StudioVeena.com Forums Discussions Where to from here?

  • Where to from here?

    Posted by Rautenbach on February 14, 2010 at 1:07 pm

    Sooo…. I got my pole at the beginning of Sept 2009 and have been fumbling along, teaching myself slowly (but solidly) and trying to do as much strength training as possible to prepare for inverts. For a long time, the biggest block to successfully inverting was mental rather than physical because I can do over 100 crunches and at least 70 full leg lifts – my abs are pretty sure of themselves. At the end of January, something just sort of "clicked over" in my head and inverting became easier and easier. I can also add for sure that pole dancing is the best cure for vertigo.

    Last night I experienced more of a mental breakthrough than anything else when I FINALLY got the courage to let go of the pole long enough to do an inverted crucifix, then call my husband from upstairs to come and see it.

    Now I want to know: where to from here?

    Which comes first: do I go up from the inverted crucifix (caterpillar etc.) or down (the collective hand stand moves and combos)?

    My shoulders and legs are equally strong, and I’m working very hard to improve the strength in my back and core.

    Any feedback about your experiences?

    PS: In 2 weeks time my friend from Australia is bringing me The Art of Pole 5 DVD set… CANT WAIT!!!! I’m so addicted…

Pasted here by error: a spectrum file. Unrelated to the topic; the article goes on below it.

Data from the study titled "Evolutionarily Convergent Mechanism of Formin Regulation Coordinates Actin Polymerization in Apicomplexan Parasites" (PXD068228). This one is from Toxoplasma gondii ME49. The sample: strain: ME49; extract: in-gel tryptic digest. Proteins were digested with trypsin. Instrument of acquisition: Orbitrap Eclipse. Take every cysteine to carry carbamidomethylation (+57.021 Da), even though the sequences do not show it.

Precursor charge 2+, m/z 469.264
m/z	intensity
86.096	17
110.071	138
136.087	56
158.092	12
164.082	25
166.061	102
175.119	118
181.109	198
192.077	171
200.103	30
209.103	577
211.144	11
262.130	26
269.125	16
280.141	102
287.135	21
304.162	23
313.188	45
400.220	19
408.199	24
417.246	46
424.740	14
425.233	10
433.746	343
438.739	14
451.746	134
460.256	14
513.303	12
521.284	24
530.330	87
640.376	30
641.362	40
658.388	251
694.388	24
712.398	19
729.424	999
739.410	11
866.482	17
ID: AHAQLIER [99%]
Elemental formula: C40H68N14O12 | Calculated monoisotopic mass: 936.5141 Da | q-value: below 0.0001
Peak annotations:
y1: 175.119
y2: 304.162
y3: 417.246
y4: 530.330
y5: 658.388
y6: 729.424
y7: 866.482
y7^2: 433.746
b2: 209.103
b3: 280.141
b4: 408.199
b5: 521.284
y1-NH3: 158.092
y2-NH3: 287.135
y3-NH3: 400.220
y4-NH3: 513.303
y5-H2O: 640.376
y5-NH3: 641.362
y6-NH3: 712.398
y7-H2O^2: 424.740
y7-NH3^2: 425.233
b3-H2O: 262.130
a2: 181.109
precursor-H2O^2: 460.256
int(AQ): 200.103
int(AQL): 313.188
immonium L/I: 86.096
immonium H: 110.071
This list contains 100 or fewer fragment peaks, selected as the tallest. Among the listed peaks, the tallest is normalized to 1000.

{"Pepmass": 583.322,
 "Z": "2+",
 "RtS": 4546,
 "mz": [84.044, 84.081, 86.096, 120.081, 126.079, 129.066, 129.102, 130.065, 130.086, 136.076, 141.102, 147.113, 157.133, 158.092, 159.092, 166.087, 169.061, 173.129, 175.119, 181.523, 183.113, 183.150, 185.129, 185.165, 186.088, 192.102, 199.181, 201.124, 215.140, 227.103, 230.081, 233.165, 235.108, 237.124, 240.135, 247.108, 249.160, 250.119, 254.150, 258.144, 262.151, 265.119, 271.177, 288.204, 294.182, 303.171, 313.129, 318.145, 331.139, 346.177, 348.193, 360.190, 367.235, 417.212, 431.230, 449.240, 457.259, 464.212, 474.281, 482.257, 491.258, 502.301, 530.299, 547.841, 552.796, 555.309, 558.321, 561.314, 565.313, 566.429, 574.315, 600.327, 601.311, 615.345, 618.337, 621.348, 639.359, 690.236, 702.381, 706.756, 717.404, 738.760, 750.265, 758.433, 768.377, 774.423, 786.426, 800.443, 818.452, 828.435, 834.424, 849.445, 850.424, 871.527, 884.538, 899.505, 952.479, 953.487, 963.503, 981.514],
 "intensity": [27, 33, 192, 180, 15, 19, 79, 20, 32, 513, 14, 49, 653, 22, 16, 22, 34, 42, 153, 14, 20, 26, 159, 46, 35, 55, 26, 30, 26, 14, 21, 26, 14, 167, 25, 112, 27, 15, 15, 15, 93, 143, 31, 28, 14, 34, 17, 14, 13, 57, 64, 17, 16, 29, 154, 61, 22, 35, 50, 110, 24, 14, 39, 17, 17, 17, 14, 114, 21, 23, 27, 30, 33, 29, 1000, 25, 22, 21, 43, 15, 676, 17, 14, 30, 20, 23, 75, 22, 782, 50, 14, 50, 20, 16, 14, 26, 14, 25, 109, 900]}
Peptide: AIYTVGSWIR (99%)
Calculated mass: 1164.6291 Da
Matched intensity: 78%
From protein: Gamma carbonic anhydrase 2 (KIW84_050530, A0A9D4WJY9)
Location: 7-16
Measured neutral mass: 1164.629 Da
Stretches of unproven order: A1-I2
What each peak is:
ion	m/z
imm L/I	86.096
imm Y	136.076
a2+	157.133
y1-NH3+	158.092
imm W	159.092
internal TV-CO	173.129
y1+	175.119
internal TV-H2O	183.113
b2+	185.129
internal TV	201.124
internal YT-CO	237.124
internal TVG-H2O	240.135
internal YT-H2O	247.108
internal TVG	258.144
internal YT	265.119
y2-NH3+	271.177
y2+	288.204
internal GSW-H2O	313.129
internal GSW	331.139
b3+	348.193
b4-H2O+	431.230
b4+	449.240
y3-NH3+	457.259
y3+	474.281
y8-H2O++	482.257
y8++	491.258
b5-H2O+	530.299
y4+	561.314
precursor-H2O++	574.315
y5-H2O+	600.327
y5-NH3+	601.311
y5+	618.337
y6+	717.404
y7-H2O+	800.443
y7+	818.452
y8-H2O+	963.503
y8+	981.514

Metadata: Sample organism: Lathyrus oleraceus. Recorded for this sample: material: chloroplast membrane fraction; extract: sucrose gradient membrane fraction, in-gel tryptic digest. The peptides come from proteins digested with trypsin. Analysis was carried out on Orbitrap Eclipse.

hipshaker replied 14 years, 5 months ago 5 Members · 8 Replies
  • 8 Replies
  • polergirl

    Member
    February 14, 2010 at 5:22 pm

    Being inverted can be really disorienting, so if I were you, I’d go down into handstands. Handstands are GREAT for helping you increase body awareness while upside down on the pole–without being wayyyyy up on the pole. You can play with leg hooks, and figure out which leg seems to be your dominant one. You can stretch from here. You can work on different leg positions and dismounts/slides down. Plus handstands may help hone your balance and allow you to isolate muscles in your core (at least they did that for me), which I still find tremendously helpful when I’m trying new stuff.

    ETA: the dismount stuff is really important. You should always have an exit strategy, and if you’ve practiced sliding down out of an invert to the point where you can do it without even thinking, it’s probably not a bad thing. I consider it my "safety" position, lol.

  • Rautenbach

    Member
    February 14, 2010 at 5:48 pm

    Thanks! I’m going to have to get out the old pen and notepad and start making meticulous entries. Everyone’s obviously got different things that work differently for them… but right now I feel like too many options are available. Getting some perspective is great. Really appreciate it https://www.studioveena.com/img/smilies/icon_e_smile.gif

  • polergirl

    Member
    February 14, 2010 at 6:40 pm

    Thanks! I’m going to have to get out the old pen and notepad and start making meticulous entries. Everyone’s obviously got different things that work differently for them… but right now I feel like too many options are available. Getting some perspective is great. Really appreciate it https://www.studioveena.com/img/smilies/icon_e_smile.gif